Friday, August 22, 2014



GRACE KELLY COLLECTION This star’s two most significant movies, “High Noon” (1952) and the Hitchcock masterpiece “Rear Window” (1954), are missing from this six-DVD box. But Kelly’s uncanny poise is on display in two other Hitchcock features, “Dial M for Murder” (1954) and “To Catch a Thief” (1955), which, featuring the future princess romping around the Côte d’Azur, feels weirdly prophetic. Also included: John Ford’s “Red Dust” remake, “Mogambo” (1953); “The Country Girl” (1954); “The Bridge at Toko-Ri” (1954); “High Society” (1956); and a new documentary portrait, “Princess Grace de Monaco: A Moment in Time.” (Warner Bros.) 

The New York Times

Monday, August 11, 2014


Barbra Streisand's first studio album of original material in three years, "Partners" features duets with
Andrea Bocelli, Michael Buble, Babyface, Jason Gould, Josh Groban, Billy Joel, John Legend, John Mayer, Lionel Richie, Blake Shelton, Stevie Wonder, and....Elvis Presley! No song list yet. This could be the sixth decade a Streisand album hits #1 on the Billboard charts.

Here's Barbra's Twitter Announcement:

Sunday, August 10, 2014


There still isn't a U.S.  release date for "Grace of Monaco," but we'll all be able to see it, at least on DVD. The casting is intriguing. Beyond Nicole Kidman as Grace and Tim Roth as Prince Rainier, we have Milo Ventimiglia ("Heroes") as Rupert Allan, a writer turned publicist who was close to both Grace and Marilyn Monroe, Parker Posey as Grace's closest friend Madge Tivey-Faucon, Paz Vega as Maria Callas, Frank Langella as Father Francis Tucker, the Prince's adviser who accompanied him to America, where he proposed to Grace. Alfred Hitchcock and Aristotle Onassis are also portrayed in this film. C'mon, Weinstein Co., release it already!

Check out the film's IMDB listing:

Friday, August 1, 2014

Nicole Kidman as Princess Grace

U.S Release for 'Grace of Monaco' Near?

From Variety

After weeks of contract renegotiations, the Weinstein Co. is about to sign a new deal to retain the U.S. distribution rights of “Grace of Monaco,” Variety has learned.

Under the pact, reached with the film’s producers on Wednesday, the same day “Grace” is scheduled to premiere as the opening night film at Cannes, Harvey Weinstein has agreed to acquire the rights for $3 million —  which is $2 million less than he had originally intended to fork out under a previous contract. But there will be incentives built in based on box-office performance.
The version of the film screened in the United States will be Dahan’s cut. If any changes are made, they will be mutually approved by Weinstein and Dahan working together, according to the new contract. Even though “Grace of Monaco” doesn’t have a U.S. release date yet, it will likely open at the end of the summer or early fall.

The Nicole Kidman biopic about Grace Kelly has been long delayed and has been the subject of continuous off-screen drama. Weinstein and the filmmakers had initially discussed a November 2013 window, but subsequently set a mid-March launch for the sophisticated adult drama.
When Weinstein saw a rough cut of  director Olivier Dahan’s version last year, he thought the story was too dark. He wanted the film to emphasize the romantic backstory of how the beautiful actress became a princess — essentially capturing her life and relationship as more of a fairy tale.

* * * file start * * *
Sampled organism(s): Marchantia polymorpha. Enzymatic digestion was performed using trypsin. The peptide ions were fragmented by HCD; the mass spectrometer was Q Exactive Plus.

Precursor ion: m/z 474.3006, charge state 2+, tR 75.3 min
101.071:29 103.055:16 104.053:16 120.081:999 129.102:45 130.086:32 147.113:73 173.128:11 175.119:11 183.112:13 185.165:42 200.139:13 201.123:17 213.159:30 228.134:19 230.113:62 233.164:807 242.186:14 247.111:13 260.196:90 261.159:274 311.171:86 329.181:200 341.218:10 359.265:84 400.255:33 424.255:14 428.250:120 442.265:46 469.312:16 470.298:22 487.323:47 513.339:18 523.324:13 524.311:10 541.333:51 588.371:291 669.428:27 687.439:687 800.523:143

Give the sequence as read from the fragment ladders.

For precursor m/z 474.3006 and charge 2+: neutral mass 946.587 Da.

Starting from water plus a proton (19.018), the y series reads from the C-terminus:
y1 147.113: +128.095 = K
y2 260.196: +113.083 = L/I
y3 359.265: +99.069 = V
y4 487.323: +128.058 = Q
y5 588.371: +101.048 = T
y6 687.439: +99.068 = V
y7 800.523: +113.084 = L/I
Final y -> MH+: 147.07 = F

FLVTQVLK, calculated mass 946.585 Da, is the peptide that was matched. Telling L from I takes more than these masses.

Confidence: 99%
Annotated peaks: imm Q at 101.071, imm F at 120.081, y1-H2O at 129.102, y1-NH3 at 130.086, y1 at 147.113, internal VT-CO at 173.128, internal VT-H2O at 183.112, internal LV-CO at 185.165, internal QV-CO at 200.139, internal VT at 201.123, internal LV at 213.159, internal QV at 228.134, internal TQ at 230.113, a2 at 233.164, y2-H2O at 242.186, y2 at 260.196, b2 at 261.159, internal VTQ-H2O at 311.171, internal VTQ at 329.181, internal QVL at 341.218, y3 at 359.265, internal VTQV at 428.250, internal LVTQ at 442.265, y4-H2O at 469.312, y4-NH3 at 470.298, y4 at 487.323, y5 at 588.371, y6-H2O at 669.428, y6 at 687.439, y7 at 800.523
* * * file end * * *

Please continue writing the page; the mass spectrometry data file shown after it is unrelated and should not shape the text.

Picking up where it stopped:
“I like to collaborate,” Dahan said in an interview with Variety earlier this month. “From my point of view, the room was always wide open for (Weinstein), but I never really met him. I sent him different versions of the work in progress, but I never received any feedback.” The director spent nearly a year in editing, trying to find the right balance for the film’s many layers: glamour, romance, political intrigue and female empowerment.

Still, Weinstein pushed for the version of the movie that he envisioned, believing it would be far friendlier to U.S. audiences — not to mention Oscar voters.
“When Harvey created the idea of going for the Oscars, suddenly we were in a hurry and had a double rhythm,” said French producer Pierre-Ange Le Pogam in an interview with Variety. “I guess that’s where the problems started.”

Tensions mounted when Dahan disagreed with Weinstein’s changes, and publicly aired his concerns, creating a standstill between the two sides.
Weinstein was then blindsided by an announcement in the spring that the film had landed a deal for the director’s version of the film to debut at Cannes. “Grace of Monaco” opens Wednesday, May 14 in France, and has summer release dates in more than 20 countries, including England, Greece, Spain and Australia.

In the spring, Kidman met with Harvey and TWC chief David Glasser and strongly expressed her desire for their company to support her movie in America, according to a knowledgeable source. Consequently, in recent weeks, Weinstein and the producers resumed discussions in hopes of resolving their differences and striking a new distribution deal. YRF Entertainment CEO Uday Chopra, who financed the film, played a key role last week in easing tensions between Weinstein and Dahan.

Weinstein will not be attending the Cannes premiere of “Grace” due to a prior commitment.
“My wife, Georgina, and I have been in Jordan visiting two Syrian refugee camps, Al Zaatari yesterday and Azraq today,” Weinstein said in an exclusive statement to Variety. “This was a long planned trip with the UNHCR and our friend Neil Gaiman to bring attention plight of refugees who have been forced to flee Syria and the incredible work of UNHCR.
“I’m wishing Olivier, Nicole, Pierre Ange and Uday and the ‘Grace of Monaco’ team all the best for the screening in Cannes tonight.”